Also, start with legs straight, not bent.  That allows you to do a strong down-and-up action to power and stabilize the shot.  If you start from a crouch, you lose all or most of the "down" energy that enhances power and alignment.  All you have left is the "up" energy.  Try it both ways and you be the judge.  

We want to minimize the involvement of small muscles and maximize the action of the bigger muscles, especially those of the strong, stabilizing lower  and middle body. 

Shoot on the way up, quickly to "catch" all the leg power.  The down-up leg action triggers the whole chain reaction of movement in a Free Throw.


Elbow is NOT directly under the ball.  It's important that the center of the hand face directly in line with the target.  When you do that, the elbow is out a little, as it needs to be.  Forget the elbow!  It knows what it needs to do, not needing your obsession with its placement.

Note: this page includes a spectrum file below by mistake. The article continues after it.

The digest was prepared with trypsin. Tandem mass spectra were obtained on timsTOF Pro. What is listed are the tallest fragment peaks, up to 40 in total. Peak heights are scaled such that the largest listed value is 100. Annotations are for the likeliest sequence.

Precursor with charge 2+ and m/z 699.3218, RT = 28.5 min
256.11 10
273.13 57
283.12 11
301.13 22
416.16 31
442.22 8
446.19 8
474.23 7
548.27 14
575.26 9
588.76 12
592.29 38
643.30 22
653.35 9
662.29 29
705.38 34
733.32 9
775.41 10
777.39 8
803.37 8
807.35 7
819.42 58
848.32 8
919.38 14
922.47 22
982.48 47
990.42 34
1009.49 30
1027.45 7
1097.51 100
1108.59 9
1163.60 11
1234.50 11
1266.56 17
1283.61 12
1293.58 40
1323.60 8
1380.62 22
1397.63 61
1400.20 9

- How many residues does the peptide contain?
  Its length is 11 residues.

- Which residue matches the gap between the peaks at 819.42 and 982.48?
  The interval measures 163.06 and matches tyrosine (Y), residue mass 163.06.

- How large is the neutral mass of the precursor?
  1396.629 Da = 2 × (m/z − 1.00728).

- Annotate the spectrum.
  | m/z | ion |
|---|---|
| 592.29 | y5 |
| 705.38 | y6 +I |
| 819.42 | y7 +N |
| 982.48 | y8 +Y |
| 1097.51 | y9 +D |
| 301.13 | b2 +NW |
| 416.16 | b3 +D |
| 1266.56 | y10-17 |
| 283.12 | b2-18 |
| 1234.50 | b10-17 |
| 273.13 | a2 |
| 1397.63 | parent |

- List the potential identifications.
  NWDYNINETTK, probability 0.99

It’s critical that the Set Point be in line with the eye, either above or below the eyes. Absolute control of direction depends on it.  When you are so aligned, then you can truly “let it go,” fire off the shot without worry so much about direction.  Your only focus then is on distance and how to control that.

It’s important to get the ball in line and moving before the Release and then keep it moving.  This is the  "Inertia Effect."  That makes shooting easier.  Swish 3 spends a lot of time teaching how to create and "catch" this powerful factor.

Let the arm action be the standard Swish Release, a simple, constant pushing action rather than a flip or throw. Connected to the upward movement generated by the legs (UpForce), the Release is "The Delivery System."  It puts the ball into the basket!  If you relax the wrist and hand, the shot motion becomes more “repeatable.”  Work on developing an automatic Release motion, always at the same speed and force, a motion you can trust.